Epstein’s death may have been a conspiracy, but past experience suggests it is simply a case of gross negligence. Liam Glen writes on suicides in jails and prisons.
When reports came of Jeffrey Epstein’s suicide, they were met with immediate skepticism. The accused child rapist and sex trafficker should have been on suicide watch after an attempt a few weeks ago, but he had inexplicably been taken off.
Epstein was thought to have dirt on elites in business and politics, so his death was a magnet for conspiracy theories.
Some are patently ridiculous, like those that try to pin the blame on the Clinton family. Others are plausible, but still unsubstantiated, claiming that officials were coerced or bribed into keeping him on low surveillance.
These theories proliferate because the only other explanation is that guards in a high-security prison were so hopelessly inept that they would leave one of the most infamous prisoners on the face of the Earth unattended when they knew that he was suicidal.
If that is true, however, it would just show that the criminal justice system treats high-profile prisoners just the same as everyone else. Suicides like that of Jeffrey Epstein are not an anomaly.
Incompetence and Indifference
In 2013, 6 percent of deaths in prisons and a third of those in jails were suicides. By comparison, suicide accounted for 0.0126 percent of national deaths that year.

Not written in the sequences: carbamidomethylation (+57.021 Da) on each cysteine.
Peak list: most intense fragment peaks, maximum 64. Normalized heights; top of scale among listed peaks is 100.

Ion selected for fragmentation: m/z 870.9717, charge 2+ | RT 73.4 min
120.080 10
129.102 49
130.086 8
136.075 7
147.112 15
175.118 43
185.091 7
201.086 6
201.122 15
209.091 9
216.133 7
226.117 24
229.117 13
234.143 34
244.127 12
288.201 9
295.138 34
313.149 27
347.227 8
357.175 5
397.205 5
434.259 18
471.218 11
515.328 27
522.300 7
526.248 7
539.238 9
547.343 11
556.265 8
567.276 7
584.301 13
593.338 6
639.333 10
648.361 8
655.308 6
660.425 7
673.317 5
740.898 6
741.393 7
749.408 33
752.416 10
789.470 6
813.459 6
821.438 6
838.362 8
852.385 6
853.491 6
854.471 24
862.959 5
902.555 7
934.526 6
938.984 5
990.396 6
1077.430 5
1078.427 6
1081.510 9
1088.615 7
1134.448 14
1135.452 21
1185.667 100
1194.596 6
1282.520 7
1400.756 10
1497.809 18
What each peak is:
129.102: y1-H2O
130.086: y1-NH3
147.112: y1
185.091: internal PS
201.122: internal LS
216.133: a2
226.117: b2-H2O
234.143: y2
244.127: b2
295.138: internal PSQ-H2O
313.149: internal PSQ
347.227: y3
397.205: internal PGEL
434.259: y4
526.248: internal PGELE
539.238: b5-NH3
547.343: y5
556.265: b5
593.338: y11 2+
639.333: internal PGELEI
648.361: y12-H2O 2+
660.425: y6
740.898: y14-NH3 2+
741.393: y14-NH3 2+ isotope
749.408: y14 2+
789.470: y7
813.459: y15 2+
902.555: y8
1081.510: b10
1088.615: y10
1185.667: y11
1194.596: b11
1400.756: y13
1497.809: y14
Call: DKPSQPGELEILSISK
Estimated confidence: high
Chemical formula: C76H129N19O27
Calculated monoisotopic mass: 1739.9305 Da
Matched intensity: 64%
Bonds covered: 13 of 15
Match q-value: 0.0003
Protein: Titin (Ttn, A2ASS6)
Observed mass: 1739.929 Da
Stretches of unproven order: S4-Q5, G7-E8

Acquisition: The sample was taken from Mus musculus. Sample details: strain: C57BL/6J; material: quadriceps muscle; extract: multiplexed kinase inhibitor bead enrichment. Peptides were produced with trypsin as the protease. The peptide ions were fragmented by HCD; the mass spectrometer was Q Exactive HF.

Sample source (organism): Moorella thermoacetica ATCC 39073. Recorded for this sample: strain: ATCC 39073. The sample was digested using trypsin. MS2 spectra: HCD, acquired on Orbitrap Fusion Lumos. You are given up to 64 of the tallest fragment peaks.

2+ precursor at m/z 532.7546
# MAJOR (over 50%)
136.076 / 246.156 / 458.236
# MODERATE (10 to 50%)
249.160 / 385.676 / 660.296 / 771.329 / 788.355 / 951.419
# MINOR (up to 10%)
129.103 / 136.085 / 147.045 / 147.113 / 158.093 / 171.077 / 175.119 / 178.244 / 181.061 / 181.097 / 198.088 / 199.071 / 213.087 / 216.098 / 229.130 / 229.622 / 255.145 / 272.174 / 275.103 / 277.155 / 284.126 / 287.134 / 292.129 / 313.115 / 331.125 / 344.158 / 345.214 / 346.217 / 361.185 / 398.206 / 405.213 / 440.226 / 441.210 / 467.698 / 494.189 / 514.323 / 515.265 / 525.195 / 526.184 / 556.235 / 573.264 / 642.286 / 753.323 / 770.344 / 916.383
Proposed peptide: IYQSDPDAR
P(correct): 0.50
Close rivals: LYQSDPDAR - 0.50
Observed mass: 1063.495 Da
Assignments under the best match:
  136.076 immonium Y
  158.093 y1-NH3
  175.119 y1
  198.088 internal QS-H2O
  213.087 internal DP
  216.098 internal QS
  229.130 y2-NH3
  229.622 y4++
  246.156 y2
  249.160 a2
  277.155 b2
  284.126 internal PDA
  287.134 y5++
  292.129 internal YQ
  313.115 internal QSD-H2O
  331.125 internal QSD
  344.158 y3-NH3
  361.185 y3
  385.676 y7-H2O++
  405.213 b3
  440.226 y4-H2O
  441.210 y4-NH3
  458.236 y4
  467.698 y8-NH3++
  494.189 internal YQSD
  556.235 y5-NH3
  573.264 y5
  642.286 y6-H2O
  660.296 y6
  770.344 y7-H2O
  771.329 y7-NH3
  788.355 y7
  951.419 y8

Under suicide watch, prisoners are kept under constant digital and/or in-person supervision in a room without any possible instruments to commit self-harm. Assuming everyone does their jobs, it should be impossible for prisoners to kill themselves.
However, some of the greatest problems come when deciding when to place someone under suicide watch and when to let them out.
The pro-criminal justice Marshall Project, for example, published an anecdotal case of a prisoner who committed suicide when she was taken off watch because “while still under observation, [she] had been singing with another patient.”
A study published in 2010 analyzes numerous factors contributing to prisoner suicide, including unclear guidelines and insufficient training for guards.
Even officials who truly care about prisoner welfare can find the situation overwhelming. The guards tasked with watching Epstein during his death were reportedly working grueling overtime shifts.
While it is no excuse for negligence, it is a universal truth that no institution can overwork its employees and expect high-quality results.
Where From Here?
This is not an insurmountable problem. The World Health Organization even has recommendations for preventing suicide in jails and prisons, which include better training and detailed guidelines for guards.
Epstein’s death has created an uproar. Attorney General William Barr is launching an investigation, something supported by Democratic figures like New York City Mayor Bill de Blasio.
The outrage is mostly directed by the fact that Epstein got to go out on his own terms, without facing his victims in court and without naming any co-conspirators. Understandably, people have little empathy for the man himself.
But this should not be the case for every person behind bars. Not all of them are guilty. Even of the many who are, there are very few who could reasonably be called “irredeemable.” If we truly care about human life, the anger over Epstein’s suicide should be a starting point to reforming the criminal justice system.